Analyzing FIFA 19 data. (Part 2: Data Exploration and Visualization)


You can find all the code to this project here. You can review the code in this post in 2.0-plotting-and-exploration.ipynb.

In this post I will go through the process of data exploration. In part 1 we already did some “exploration and are now much more familiar with the dataset. In this part I will mostly focus on visualizations. To be more specific, I will focus on visalizing our data set with a python library - “Plotly”.

Before we continue I just wanted to quickly explain why I will be using Plotly, instead of matplotlib or seaborn.

  1. Plotly graphs and charts look really good, even without a lot of customization.
  2. There are some useful features taht will allow me to explore the dataset (for example, I can zoom in on the chart interactively).
  3. We can later make a ‘Dash’ dashboard, which uses plotly for all its graphs.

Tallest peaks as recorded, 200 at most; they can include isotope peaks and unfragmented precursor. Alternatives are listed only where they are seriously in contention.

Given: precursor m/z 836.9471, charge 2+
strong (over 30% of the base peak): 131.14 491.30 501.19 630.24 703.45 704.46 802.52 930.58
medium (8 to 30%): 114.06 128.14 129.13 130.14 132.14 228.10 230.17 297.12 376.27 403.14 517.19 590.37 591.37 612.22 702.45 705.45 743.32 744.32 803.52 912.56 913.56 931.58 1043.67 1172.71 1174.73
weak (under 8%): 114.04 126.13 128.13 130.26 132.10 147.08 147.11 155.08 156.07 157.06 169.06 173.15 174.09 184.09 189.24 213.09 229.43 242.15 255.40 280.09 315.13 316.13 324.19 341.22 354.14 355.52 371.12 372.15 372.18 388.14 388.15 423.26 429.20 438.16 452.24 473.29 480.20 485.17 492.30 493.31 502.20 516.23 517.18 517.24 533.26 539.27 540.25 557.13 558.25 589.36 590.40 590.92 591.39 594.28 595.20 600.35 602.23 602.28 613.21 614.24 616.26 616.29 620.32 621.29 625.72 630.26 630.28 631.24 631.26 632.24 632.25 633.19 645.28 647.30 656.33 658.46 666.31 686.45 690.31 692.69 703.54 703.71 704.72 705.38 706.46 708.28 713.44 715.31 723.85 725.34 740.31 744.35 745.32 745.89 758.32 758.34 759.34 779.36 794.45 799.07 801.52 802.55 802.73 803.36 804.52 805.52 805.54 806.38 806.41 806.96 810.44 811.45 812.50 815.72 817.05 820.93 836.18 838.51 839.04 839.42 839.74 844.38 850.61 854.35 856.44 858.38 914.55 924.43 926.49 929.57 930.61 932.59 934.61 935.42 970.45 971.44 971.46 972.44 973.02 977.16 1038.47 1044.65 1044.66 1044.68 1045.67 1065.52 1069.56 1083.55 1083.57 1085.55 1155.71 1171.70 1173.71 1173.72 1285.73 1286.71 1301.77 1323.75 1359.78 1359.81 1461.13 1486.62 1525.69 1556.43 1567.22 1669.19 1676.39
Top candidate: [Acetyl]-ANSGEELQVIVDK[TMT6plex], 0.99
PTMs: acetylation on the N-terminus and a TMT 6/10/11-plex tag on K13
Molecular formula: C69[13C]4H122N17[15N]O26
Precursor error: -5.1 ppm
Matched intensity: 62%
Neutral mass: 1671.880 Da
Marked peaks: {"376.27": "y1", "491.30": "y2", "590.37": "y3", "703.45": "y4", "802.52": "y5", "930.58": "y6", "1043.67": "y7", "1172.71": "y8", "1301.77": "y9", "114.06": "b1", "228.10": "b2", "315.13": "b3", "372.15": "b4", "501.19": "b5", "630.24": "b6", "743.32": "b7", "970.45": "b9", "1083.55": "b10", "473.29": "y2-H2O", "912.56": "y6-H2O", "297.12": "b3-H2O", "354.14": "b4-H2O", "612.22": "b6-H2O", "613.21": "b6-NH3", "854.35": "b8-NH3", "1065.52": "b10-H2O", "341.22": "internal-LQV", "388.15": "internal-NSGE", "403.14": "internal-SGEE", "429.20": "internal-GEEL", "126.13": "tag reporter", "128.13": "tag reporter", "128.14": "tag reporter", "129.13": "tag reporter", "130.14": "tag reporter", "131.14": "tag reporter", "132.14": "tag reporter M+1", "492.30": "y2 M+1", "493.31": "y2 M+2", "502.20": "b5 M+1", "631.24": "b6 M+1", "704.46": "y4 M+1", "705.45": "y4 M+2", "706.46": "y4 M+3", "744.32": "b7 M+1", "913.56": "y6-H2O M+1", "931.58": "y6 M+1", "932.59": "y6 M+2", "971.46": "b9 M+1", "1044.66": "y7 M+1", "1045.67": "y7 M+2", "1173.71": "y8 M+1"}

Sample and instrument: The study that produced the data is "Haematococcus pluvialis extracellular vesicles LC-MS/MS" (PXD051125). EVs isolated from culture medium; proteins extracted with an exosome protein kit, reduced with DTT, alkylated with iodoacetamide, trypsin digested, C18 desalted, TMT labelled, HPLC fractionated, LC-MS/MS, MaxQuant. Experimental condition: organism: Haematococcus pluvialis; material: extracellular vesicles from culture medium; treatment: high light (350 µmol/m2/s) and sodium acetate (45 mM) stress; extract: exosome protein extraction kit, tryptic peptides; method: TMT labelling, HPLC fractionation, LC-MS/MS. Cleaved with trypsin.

Installation

If you are using anaconda, you have it pre installed. If you are using your own virtual environment then install simply with

pip install plotly

I strongly suggest you use jupyter notebook for all the analysis and exploration. Again if you are using Anaconda environemnt, you have it pre-installed and simply need to launch jupyter notebooks from the Anaconda Navigator, which is a programm you can run on your computer. If you decided not to use Anaconda than you can easily install jupyter notebooks simply following the official installation guide.

Plotly should be working fine with Jupyter Notebooks, right out of the box, but if you are running into some errors, try installing ipywidgets using pip, and generaly going throught the plotly jupiter lab integration guide.

Importing packages

Since we are not working with matplotlib or seaborn, we only need to import a couple packages:

import pandas as pd